Algodoo is a physics based 2D sandbox freeware from Algoryx Simulation AB. If you can draw in "paint"  you can make simulations in Algodoo. If you remember "interactive physics" then it's like that but much better and more colourful. I'm a big fan and have been promoting its use for many years. When I was teaching from the front using a SMART board I would use it almost every lesson to add movement to my drawings. It works great with a SMART board, different coloured pens have different functions. I would always construct the simulations in front of the class so they would see how they work but this takes practice, you have to be fast. Now my students make their own simulations. They start by following my instructions but after a while I expect them to be able to work out how to do it alone. It's a fantastic tool for using in an individual investigation, not to replace real practical work but to see what the ideal situation looks like. For example they can launch a projectile with no air resistance then compare it to the situation with air resistance. In this way they can see if air resistance is the reason why their results differ from expected.

Note that I use animated gifs on this page and in many student activities and multiple choice questions. I make these using the advanced export feature in Camtasia. If you want to use any of these gifs in your activities you can simply save my images on your desktop and do what you want with them.


Constant acceleration

Note that the displacement starts at about -10 m, if you want to start at 0 m you need to find the origin, to do this display the grid and look for the bold line.

Free fall

With and without air resistance. Make the ball bigger and air resistance increases. There is also buoyancy.

Projectile motion

Here there is no air resistance. The components of velocity are displayed showing that the horizontal component is constant.

Here a comparison is made between balls of equal mass but different diameter with air resistance. The balls do not interact with each other, this is done by setting "collision layers".


Display forces. You don't have to display them all. the normal force always has two points of action when acting on a block. Some times forces are too small to see so you can change the scale in the visualisation menu top right. This is also where you have all the options for what to display and how to label.

Take components. Here I have hidden the thruster by making it transparent, this is a useful trick.

Students always find the idea that friction between road an tyre is responsible for accelerating a car forwards, well you can see it in Algodoo. The car is a bit of clip art dragged into Algodoo from my desk top.

Energy. You can plot energies in graphs or view snapshots in info. To keep the info or any other pop up open you simply drag it to one side.

Momentum. Perfectly elastic, sticky bodies and explosions. Explosions can either use springs or make the gravitational constant negative and bodies will fly apart. Snap to grid will keep collisions 1 dimensional.

More fun with cars? The car is cut into pieces and all the pieces given the same velocity, no gravity.

Circular motion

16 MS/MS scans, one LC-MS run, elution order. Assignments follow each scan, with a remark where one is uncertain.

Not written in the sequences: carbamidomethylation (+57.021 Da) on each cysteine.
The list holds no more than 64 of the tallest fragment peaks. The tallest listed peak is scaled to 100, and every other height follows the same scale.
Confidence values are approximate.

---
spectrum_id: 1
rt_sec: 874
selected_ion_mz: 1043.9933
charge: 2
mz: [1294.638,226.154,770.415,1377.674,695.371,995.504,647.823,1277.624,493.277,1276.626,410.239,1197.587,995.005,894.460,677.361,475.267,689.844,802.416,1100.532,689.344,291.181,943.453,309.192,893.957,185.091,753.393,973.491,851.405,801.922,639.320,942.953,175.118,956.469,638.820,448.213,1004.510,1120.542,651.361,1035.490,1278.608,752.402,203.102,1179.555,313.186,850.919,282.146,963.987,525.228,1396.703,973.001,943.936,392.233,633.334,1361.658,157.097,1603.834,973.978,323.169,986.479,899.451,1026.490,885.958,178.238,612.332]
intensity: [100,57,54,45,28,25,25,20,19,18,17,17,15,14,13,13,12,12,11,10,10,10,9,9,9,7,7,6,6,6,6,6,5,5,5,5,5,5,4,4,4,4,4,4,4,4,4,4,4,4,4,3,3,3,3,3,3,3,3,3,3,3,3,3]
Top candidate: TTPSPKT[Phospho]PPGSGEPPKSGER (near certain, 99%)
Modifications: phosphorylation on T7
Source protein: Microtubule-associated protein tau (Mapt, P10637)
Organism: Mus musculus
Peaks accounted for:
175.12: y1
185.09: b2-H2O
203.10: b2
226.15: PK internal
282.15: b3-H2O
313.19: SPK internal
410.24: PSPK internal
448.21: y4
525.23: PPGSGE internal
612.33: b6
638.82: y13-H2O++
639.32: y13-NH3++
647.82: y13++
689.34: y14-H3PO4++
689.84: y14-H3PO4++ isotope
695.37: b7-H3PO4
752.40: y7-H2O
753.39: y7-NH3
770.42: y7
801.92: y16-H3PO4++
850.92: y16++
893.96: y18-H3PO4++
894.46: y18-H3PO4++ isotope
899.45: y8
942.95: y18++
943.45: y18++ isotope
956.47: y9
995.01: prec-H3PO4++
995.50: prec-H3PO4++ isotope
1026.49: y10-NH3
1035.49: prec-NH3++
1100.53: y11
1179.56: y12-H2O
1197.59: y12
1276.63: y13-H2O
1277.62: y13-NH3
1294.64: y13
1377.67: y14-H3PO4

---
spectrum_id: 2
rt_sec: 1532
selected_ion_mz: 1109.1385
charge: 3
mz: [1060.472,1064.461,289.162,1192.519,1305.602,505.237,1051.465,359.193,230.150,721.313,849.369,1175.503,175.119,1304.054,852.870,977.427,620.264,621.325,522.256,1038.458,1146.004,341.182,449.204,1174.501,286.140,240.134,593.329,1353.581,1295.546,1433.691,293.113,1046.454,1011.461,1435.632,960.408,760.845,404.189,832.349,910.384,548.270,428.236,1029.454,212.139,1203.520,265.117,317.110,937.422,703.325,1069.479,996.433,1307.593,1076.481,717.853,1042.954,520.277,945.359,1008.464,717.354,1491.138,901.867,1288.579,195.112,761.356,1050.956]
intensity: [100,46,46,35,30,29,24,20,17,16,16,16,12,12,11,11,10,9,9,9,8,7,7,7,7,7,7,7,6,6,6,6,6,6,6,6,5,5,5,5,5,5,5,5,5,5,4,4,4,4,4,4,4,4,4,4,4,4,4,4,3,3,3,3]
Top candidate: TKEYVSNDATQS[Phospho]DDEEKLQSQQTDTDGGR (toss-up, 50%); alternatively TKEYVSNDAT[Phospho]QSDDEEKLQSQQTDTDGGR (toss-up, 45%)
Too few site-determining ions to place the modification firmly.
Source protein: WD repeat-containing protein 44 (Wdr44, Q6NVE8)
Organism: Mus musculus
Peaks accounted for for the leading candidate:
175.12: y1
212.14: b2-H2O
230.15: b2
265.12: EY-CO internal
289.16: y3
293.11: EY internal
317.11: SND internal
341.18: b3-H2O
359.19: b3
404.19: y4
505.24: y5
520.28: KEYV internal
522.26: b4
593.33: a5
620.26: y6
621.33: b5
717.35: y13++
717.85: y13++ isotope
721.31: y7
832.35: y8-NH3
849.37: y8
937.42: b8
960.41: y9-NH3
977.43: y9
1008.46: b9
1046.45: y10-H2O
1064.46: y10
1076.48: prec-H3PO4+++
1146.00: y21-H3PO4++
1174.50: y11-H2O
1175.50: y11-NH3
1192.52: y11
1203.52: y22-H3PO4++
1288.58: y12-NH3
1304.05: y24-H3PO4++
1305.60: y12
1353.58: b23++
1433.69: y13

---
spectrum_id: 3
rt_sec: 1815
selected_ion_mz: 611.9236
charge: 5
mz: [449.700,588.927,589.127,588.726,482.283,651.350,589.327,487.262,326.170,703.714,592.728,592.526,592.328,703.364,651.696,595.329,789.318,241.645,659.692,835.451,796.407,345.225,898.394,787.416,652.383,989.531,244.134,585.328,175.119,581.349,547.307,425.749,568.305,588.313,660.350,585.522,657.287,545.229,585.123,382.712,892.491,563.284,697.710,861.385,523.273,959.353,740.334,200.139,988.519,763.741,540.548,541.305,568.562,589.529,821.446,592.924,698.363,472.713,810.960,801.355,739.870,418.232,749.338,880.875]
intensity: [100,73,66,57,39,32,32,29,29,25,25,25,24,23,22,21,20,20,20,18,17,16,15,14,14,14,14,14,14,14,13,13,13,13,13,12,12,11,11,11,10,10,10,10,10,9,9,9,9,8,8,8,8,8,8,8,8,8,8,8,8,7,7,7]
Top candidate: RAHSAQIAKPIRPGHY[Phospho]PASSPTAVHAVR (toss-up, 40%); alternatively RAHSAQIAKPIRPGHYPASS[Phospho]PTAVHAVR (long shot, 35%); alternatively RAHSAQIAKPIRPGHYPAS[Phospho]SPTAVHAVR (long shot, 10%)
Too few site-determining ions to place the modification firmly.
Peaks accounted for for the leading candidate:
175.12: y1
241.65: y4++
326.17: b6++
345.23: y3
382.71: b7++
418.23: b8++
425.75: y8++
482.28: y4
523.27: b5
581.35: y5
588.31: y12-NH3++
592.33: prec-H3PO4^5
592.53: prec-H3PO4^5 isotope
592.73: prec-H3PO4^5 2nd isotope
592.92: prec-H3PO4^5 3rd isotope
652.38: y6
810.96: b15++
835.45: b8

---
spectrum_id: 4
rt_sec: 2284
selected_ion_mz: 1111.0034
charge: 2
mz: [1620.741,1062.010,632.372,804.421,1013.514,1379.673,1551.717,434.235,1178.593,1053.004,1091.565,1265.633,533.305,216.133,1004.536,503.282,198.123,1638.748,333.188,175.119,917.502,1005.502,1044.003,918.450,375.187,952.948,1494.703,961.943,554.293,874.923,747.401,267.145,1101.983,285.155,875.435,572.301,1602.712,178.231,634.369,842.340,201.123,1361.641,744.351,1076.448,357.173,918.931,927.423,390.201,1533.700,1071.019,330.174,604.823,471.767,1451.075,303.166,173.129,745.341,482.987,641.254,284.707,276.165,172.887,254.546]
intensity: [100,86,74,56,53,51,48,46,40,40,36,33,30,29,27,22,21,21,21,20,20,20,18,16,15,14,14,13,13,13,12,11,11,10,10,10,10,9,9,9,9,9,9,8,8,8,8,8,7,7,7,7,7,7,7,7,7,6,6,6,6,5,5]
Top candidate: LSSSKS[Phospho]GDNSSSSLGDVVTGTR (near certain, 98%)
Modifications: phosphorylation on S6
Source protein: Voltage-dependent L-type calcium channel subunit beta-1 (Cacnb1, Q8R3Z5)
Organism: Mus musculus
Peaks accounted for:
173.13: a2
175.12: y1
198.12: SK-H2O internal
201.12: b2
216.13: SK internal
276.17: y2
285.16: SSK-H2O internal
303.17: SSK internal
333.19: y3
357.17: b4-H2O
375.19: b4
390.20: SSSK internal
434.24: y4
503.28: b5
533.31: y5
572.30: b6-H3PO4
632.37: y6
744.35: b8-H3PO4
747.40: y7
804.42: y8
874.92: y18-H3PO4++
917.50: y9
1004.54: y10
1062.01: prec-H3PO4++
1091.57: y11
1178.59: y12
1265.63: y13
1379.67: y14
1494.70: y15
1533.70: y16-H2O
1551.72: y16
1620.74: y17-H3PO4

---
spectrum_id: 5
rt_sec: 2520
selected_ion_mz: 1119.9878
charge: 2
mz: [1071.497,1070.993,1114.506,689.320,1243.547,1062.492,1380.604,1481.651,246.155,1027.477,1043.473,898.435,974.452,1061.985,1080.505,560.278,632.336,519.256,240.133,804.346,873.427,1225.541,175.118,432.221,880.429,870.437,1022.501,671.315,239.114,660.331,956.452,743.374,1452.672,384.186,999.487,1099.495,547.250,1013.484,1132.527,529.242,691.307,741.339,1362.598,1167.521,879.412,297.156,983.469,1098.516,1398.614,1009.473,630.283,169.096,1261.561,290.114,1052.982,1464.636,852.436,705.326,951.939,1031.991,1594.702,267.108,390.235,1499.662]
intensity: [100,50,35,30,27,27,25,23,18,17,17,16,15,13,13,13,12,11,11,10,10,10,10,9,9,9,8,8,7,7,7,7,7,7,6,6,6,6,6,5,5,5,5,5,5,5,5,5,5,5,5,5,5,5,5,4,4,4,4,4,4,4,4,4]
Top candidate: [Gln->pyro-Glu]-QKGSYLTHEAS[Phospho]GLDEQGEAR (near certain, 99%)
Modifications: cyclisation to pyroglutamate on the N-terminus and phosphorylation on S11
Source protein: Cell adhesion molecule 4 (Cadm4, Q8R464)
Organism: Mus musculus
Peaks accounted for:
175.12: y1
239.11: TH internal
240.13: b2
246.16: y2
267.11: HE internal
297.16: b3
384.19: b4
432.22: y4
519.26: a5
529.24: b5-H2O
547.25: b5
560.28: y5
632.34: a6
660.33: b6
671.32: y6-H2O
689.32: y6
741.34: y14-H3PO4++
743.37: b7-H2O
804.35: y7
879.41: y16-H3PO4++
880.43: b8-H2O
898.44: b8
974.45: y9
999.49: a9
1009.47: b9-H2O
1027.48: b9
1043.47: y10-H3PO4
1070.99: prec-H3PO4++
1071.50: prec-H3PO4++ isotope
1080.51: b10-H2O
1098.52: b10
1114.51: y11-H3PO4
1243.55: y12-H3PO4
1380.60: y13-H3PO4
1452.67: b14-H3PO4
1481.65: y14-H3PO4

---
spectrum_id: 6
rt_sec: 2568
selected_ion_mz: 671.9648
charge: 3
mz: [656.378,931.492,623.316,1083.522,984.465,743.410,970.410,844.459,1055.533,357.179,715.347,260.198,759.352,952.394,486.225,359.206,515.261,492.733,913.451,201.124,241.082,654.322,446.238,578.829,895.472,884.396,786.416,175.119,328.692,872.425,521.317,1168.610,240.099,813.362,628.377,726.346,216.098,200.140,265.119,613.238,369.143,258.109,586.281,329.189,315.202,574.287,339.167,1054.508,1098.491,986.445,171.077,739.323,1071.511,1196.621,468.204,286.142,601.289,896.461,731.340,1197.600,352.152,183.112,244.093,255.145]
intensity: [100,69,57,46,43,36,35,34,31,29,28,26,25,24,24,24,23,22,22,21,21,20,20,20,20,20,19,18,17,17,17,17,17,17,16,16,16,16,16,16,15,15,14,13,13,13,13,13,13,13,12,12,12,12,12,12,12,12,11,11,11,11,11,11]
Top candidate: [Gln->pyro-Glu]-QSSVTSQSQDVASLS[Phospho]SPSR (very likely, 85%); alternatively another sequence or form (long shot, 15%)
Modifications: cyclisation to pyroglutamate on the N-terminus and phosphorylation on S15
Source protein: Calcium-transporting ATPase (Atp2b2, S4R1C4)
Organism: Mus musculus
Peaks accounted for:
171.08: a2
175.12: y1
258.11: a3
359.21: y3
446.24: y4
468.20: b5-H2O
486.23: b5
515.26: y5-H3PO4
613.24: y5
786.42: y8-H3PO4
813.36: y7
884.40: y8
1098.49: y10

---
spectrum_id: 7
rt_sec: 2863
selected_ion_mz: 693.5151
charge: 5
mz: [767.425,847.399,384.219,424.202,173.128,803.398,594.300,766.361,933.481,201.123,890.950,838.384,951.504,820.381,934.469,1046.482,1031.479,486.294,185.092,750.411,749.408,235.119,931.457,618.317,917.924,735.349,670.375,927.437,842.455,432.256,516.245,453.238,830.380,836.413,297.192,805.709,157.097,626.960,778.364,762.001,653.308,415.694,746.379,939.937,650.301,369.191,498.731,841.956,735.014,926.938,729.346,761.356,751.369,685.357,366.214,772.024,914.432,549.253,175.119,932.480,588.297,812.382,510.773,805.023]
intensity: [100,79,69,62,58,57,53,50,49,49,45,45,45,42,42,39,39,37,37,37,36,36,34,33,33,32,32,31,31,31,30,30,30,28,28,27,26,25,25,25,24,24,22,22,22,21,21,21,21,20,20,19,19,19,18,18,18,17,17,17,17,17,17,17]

Remove gravity and observe the simple case on a mass on a string.

Switch on gravity and see the not so simple case. Switch on air resistance and observe the minimum speed required to complete a circle.

Orbits are easy using the send body into orbit button but don't tell the students about that, get them to calculate the speed required setting G = 1 makes the calculation easy. Notice the movement of the large mass. Try throwing a mass into orbit on your SMART board, it takes some practice but is cool when you manage it.

Modelling tides is fun, see how the moon loses energy.

Simple harmonic motion

To make a perfect pendulum it's best to use a solid bar rather than a string which gives a nice illustration of the way the motion of a real pendulum differs from the theory. You can of course plot displacement, velocity and acceleration against time. If you want students to analyse the data it can be exported to excel. By the way, to get straight strings press shift.

How about trying to recreate one of the old classics like the U tube?


PhET has a great gas simulation but your students will understand it better if they build their own. Gas particles and container are perfectly elastic, no air resistance. Increase temp by increasing speed, measure temp from average KE displayed in info. Pressure is related to weight of piston


Water waves in algodoo are quite beautiful, they even break like waves on a beach. You have to zoom out before constructing to make the water particles small enough.

You can also model standing waves in a string

and sound.  Shows nicely how sound is a compression wave and the molecules do not oscillate but move randomly.


Electric fields can be modelled using gravity, negative charges have +G positive charges have -G. The + and - charges are made in paint.

Electric current can be represented by the flow of water in the usual water analogy.


You can create neat interactive Feynman diagrams. Here I made air resistance very big to stop them wobbling about.

I made this game to show how quarks combine to give mesons and baryons.


Making the material transparent and using lasers opens a whole load of possibilities for optics.


Lenses, made by intersecting two circles.


Rotational mechanics

Balancing torques

Rolling cylinders

Conservation of angular momentum

Fluid flow

Particles of fluid can be tracked by introducing small spheres with the same density as the fluid (this one is faked).


Force an oscillating system at different frequencies.


Alice's adventures in Algodoo land.

Show the equivalence of accelerating systems and gravitational fields.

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